One thing I wanted to do was wield my Crown Graphic the way it was intended, hand held with a massive flash on the side.
But there were a couple of problems: (A) I didn’t have a flash that fitted it and (B) the rangefinder is all messed up and the process to fix it looked too difficult from the badly written instructions I found at the time.
Fortunately the shutter on this Crown Graphic can flip between manual (the bulbs!) and X for modern flashes, I’ve also used viewfinder cameras in the past and it’s not too hard to get close approximations of distance especially with practice …
I’ve already blogged about this in a post at the end of last year but I’ll quickly revisit how simple it is to connect a regular PC cable to the dual pin system the standard Crown Graphic lens/shutter and I believe it’s the same for Speed Graphic cameras.
The 2 pins sticking out on the right of the shutter/lens is the flash conenctors and below them is the switch for the M and X flash-sync modes.
The cable you need to build is pretty simple, you will need to connect 2 cables from each pin and join them to the 2 cables at the core of a standard camera PC cable once you strip it a little and join the 2 cable types together. I used a standard non-fused terminal block to join them but twisting them together then binding them with electrical tape would be more elegant; the cables are small and fiddly though so be warned big handed people.
Finally you will need to terminate the Crown Graphic end with something metal that can grip the pins.
You will likely need a crimping tool to add a terminator for the pins, maybe a Microfit 3.0 terminal would suffice, but I haven’t tried using that connector as I was lucky that James gave me a ready cut and terminated cable (and I don’t know what the metal clips here are called).
Once you’ve joined the cables to the PC connector and connected your Frankencable to the camera and flash respectively you’ll find it doesn’t matter which way round the cables are connected to the pins.
Flash Mount and Flash
Finding a way to mount a suitable flash to the camera wasn’t that difficult I just searched for a mounting bar on Amazon and there’s a good few options but of course I went for the cheapest at just under £4: “Merssavo Dual Compact Flash Mount Holder“.
Each side of the bracket has plenty of movement so it was easy to adjust the distance between camera and flash.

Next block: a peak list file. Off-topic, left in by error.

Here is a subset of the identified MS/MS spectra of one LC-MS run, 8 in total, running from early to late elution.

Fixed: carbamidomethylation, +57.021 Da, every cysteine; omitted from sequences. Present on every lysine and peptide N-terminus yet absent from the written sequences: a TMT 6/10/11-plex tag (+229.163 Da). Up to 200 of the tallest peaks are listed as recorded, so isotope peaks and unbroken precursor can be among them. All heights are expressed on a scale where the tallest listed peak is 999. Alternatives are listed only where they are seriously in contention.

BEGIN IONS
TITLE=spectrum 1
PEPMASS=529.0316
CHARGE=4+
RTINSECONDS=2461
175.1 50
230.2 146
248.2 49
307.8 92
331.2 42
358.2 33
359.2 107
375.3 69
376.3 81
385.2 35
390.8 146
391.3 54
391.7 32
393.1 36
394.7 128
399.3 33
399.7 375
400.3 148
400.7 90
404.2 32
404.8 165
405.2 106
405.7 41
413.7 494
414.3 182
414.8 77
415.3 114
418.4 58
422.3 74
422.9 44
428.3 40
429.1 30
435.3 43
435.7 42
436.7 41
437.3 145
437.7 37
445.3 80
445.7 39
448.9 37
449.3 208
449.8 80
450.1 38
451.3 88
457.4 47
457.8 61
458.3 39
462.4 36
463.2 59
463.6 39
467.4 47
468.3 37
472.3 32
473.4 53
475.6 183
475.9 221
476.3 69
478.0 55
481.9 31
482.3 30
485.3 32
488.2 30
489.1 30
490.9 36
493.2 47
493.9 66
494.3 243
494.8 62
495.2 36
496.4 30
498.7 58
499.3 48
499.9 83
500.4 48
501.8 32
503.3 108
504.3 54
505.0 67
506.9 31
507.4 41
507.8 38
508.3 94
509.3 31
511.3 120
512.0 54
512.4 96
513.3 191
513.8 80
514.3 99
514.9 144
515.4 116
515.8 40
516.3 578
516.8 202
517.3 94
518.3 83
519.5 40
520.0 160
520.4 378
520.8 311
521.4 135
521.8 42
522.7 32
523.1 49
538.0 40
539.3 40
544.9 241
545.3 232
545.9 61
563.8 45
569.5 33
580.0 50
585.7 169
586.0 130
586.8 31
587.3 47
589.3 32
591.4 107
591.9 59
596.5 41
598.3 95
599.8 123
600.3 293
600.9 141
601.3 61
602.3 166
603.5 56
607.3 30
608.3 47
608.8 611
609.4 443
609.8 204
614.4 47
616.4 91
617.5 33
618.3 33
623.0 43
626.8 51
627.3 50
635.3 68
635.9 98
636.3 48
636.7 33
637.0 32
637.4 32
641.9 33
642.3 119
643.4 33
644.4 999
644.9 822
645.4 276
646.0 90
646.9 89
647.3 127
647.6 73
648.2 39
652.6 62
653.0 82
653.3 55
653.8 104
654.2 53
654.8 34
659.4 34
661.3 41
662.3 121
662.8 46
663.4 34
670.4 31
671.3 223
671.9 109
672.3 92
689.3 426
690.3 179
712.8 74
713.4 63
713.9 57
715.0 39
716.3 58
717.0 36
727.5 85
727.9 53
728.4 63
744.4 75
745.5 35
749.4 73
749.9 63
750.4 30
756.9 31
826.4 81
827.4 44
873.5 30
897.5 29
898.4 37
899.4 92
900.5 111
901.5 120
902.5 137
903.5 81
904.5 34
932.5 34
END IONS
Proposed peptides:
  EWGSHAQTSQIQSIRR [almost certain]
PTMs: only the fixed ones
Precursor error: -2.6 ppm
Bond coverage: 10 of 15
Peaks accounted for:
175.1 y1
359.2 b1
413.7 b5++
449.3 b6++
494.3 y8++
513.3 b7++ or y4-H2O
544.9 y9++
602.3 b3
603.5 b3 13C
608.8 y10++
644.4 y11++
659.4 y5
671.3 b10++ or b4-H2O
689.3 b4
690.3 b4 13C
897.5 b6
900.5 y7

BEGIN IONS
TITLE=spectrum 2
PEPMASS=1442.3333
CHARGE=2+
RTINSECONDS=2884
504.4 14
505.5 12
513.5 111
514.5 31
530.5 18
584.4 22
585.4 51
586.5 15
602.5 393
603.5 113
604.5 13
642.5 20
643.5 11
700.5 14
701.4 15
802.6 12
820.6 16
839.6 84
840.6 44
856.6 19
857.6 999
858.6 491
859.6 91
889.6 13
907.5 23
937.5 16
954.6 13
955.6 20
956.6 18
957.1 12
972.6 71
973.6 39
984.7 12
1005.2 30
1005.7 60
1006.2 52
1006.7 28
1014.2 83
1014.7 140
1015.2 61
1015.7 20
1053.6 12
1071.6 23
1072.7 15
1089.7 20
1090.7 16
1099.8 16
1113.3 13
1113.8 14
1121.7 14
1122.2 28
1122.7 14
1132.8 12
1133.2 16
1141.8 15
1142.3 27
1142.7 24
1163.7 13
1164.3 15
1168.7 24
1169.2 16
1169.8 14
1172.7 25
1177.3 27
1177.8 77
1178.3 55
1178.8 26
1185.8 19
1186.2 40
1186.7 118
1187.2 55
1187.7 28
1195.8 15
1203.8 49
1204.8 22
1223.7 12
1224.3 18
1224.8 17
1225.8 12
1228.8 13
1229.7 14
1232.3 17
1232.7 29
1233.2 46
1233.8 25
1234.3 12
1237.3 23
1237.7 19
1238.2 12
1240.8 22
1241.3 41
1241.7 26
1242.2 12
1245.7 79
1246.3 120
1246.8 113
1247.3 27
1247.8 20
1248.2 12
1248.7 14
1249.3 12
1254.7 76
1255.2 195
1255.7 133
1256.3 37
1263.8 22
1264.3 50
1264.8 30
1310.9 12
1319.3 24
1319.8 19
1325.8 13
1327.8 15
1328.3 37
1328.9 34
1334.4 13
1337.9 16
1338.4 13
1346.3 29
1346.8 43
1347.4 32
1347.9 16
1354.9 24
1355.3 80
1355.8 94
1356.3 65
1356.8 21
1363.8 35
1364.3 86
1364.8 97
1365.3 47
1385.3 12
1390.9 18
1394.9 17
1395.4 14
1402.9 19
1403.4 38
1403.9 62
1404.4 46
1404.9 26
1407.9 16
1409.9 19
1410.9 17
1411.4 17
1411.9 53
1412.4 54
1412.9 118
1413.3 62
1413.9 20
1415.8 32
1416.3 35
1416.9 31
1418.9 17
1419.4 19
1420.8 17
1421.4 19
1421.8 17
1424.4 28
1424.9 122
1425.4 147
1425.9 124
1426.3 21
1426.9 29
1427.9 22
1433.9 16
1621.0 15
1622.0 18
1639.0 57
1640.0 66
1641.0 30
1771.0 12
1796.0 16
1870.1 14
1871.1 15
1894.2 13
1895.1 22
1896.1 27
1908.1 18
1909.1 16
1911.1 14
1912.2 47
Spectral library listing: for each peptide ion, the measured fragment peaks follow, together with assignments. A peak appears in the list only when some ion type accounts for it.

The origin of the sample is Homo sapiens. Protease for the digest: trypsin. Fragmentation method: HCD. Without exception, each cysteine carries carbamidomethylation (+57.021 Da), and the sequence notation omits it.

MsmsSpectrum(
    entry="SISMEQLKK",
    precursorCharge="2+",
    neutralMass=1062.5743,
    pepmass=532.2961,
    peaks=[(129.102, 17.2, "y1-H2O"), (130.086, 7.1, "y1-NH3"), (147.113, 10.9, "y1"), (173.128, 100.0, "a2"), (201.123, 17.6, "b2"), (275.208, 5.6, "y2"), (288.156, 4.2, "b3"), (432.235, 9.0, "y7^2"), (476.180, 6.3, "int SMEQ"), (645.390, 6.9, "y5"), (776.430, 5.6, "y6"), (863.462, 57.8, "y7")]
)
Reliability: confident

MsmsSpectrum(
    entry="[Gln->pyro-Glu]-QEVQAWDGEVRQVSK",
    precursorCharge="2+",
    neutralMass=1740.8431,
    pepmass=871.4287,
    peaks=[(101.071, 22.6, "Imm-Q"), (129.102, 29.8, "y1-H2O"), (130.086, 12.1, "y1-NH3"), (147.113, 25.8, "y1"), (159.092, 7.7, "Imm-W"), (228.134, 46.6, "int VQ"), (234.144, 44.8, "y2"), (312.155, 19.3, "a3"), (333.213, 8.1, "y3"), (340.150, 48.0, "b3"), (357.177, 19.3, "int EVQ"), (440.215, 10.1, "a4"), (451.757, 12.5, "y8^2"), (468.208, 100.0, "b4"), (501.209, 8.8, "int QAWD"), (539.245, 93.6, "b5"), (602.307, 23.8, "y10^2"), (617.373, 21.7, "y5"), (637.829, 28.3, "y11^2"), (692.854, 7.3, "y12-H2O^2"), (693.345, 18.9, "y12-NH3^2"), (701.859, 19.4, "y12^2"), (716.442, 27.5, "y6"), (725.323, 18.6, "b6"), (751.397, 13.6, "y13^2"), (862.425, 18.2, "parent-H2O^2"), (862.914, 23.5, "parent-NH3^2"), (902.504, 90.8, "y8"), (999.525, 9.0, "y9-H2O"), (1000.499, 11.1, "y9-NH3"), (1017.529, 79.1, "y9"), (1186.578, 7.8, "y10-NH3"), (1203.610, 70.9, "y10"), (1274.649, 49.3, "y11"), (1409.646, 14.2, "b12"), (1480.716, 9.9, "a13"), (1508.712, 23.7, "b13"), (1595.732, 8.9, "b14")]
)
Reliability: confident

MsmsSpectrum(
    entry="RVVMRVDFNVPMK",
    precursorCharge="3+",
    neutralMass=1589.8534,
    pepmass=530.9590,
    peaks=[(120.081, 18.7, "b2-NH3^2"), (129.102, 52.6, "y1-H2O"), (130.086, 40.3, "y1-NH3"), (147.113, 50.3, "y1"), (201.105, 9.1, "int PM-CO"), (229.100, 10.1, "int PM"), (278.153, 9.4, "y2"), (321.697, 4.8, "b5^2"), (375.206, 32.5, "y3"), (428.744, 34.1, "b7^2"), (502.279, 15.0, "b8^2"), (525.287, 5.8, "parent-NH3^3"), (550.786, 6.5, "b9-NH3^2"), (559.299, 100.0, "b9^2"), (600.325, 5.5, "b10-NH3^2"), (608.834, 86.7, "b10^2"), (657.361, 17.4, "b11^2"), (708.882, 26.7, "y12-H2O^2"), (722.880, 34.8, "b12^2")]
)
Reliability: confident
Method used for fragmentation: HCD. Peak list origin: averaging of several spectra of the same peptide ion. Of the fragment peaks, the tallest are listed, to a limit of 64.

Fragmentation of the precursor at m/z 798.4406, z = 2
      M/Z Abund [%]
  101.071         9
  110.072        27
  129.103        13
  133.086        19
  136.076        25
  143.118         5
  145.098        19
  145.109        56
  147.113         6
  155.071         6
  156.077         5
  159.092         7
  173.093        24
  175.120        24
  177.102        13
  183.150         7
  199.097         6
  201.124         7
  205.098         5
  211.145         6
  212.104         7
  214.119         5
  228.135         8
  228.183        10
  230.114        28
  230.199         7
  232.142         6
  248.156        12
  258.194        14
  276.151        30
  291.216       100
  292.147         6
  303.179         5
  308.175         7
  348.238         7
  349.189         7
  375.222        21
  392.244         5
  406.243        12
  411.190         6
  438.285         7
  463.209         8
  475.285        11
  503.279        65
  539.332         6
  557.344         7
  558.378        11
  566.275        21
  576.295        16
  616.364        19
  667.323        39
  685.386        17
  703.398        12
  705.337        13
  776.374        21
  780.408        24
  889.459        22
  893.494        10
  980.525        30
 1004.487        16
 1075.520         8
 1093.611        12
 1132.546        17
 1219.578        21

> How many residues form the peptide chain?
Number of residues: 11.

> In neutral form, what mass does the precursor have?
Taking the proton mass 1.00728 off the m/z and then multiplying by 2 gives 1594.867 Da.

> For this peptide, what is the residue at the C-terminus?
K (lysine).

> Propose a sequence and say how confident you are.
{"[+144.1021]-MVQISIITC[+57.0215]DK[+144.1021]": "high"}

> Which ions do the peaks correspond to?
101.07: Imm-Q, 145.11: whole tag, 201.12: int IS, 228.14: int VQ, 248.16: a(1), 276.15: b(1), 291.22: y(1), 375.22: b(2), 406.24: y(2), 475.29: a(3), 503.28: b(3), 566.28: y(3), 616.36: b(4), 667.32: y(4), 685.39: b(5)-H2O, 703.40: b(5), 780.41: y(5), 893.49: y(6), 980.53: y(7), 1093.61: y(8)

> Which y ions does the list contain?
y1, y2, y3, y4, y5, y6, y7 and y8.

To the untrained eye the flash in the above picture may look expensive but alas you are wrong! It’s a Neewer TT560 that cost roughly £30 and it sports a PC port on its left side, it also comes with it’s own cold shoe stand which has underneath it a standard threaded tripod screw mount. Handy.
I simply screwed the small stand onto one end of the mount holder (you can see the feet at the base above) then sat the TT560 into the stand, locked it in place with the locking screw and connected up the PC end of the cable.
Once the flash was sorted my next issue was using the slightly confusing distance system on the rail since the rangefinder is currently useless. I sloppily did this in conjunction with my Leica’s rangefinder, not super accurate but it felt close enough; simply focus on something 1 meter away with the Leica then do the same with the CG, record and repeat at different distances making sure the focus planes are as close as possible.
I started by using the -100 and <– arrow markers on the rail. Position 6–100 is roughly 1m and 6-<– is roughly 1.5m and so on.
When using this scale with the wireframe viewfinder system on top of the camera you must remember to adjust the rear viewing portal scale (pictured above) according to which focus base number the rail marker is against, see below for clarification:
Arrow points to 6
Arrow points at 15
Here’s my reminder of these scales on the ground glass rear viewing guard.
Indoors I sit the shutter speed at 1/50 which I’m assuming is the maximum (1/50 is the last shutter speed marked in red on the shutter, see below) and set the aperture at roughly ƒ11 or ƒ16 and set the flash power to number 6 or 7 (8 is the maximum for this flash) and for ISO200 Fomapan that seems OK for subjects roughly 1m – 3m.
Outside is/will be a different situation. My first test was 2 photos indoors then 4 outside at night during Guy Fawkes night – a very stupid idea to be honest – so there will be need to be more outside attempts before I’m satisfied. Here are the results of the first test warts and all:
I really think using the rear view port helped correct the lens angle against parallax but of course any closer to the subjects and it would fail but from memory the photo below is quite accurate to what I was seeing.
Like I said, shooting at night with this rig using 200 speed film was a very dumb idea because even attempting to accurately read the measurement guide on the back or checking the aperture etc. was harder than expected before you even add the task of trying to capture a moving subject accurately so here lies the evidence:
Clearly there is more to be done here. Hopefully I’ll have some opportunities to test shooting outside during the day this coming weekend (18th/19th November) and build a better picture of what this camera can do. I can’t help but feel there’s one hell of a learning curve waiting for me.
More to come.